Saikō 2.5.4 The Buddhist temple within the Great Shrine Keta of Noto Province was commanded by the Emperor to install resident Buddhist monks, allowing them to initiate three monks every year. This practice was not abandoned for a long time.
Saikō 2.5.5 The Buddhist temples within the Great Shrine Kehi and the Shrine Miko of Echizen were commanded by the Emperor to install resident Buddhist monks, allowing the to initiate five monks every year; also five volunteer residents, making a total of ten monks in both. This practice was not abandoned for a long time.
Ten’an 2.4.7 Ten thousand bundles of rice were allocated to the Buddhist temple within the Shrine of Kehi of Echizen, for expenses in building a Buddhist image.
There are two references to the reading of the Diamond Sutra at major Shinto shrines. Shimizu comments that these are during the last illness of Emperor Montoku and may be seen as prayers for healing.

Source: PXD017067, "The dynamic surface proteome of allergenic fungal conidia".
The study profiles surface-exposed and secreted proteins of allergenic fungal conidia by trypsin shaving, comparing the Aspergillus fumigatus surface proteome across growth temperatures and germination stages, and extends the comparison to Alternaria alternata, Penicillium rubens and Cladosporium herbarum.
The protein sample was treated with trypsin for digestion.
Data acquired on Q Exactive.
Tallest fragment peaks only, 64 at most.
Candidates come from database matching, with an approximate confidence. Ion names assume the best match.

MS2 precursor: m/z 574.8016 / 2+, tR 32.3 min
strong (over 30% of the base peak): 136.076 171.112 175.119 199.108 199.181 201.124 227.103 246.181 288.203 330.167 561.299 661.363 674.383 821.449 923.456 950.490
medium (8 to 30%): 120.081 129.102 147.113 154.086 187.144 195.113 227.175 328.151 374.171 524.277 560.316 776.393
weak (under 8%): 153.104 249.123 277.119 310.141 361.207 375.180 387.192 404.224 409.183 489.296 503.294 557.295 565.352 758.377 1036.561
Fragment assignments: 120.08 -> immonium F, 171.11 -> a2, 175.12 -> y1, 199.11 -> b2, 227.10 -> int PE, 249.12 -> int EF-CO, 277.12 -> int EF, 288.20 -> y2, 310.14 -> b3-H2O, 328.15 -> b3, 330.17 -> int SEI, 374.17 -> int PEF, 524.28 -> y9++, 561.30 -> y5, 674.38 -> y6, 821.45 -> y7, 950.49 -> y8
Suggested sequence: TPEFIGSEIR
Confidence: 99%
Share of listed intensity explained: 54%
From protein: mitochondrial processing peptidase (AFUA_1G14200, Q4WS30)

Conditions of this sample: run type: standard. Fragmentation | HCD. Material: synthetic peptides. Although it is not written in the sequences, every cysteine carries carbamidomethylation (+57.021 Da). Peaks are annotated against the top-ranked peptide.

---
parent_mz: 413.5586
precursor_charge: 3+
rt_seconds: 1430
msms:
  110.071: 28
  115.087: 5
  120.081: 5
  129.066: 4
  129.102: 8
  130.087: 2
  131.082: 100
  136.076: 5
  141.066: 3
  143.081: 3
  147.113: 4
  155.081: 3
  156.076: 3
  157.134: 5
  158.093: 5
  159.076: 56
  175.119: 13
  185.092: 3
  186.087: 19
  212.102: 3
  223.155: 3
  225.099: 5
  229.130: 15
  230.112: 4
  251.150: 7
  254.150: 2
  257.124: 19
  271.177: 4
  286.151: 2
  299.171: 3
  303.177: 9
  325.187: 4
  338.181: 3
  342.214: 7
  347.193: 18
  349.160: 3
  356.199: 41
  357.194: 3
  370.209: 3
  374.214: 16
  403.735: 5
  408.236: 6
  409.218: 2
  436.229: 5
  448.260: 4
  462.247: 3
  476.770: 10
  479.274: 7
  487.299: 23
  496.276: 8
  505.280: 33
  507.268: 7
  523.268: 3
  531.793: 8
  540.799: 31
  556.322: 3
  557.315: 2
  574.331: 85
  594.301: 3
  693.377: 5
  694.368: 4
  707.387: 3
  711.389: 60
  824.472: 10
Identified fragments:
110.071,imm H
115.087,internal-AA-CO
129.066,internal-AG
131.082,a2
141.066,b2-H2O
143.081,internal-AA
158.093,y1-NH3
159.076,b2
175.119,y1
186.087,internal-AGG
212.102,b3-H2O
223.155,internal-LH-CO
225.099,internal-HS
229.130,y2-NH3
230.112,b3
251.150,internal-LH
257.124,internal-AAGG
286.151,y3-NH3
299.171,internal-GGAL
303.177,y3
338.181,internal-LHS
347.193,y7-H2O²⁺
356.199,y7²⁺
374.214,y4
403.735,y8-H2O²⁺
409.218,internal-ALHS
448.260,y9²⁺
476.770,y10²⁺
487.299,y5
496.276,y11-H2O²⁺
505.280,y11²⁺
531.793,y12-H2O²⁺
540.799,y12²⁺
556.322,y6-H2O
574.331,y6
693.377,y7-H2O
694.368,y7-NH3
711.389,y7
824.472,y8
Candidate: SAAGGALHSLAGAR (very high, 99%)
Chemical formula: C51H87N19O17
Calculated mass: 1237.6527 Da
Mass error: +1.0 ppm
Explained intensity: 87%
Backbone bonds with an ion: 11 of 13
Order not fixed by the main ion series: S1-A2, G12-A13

Saikō3.9.22 Monks were respectfully invited to the Great Shrines of Kamo and Matsunoo to read the Kongōhannyakyō. Limited to three days, it was completed.
Ten’an 1.5.3 One hundred and fifty monks were respectfully invited to the great shrines of Kamo – both Upper and Lower – and Matsunoo to recite the Kongōhannyakyō for a period limited to three days.
To me the evidence for the years 850-858 demonstrates that the Buddhist process of assimilation was still quite underdeveloped in the mid-ninth century.
In your article, on page 47, you suggest that sectarian Buddhism was "privileged in the sphere of healing, whereas kami worship prevailed in land protection." I think this is a good insight, even if somewhat oversimplified.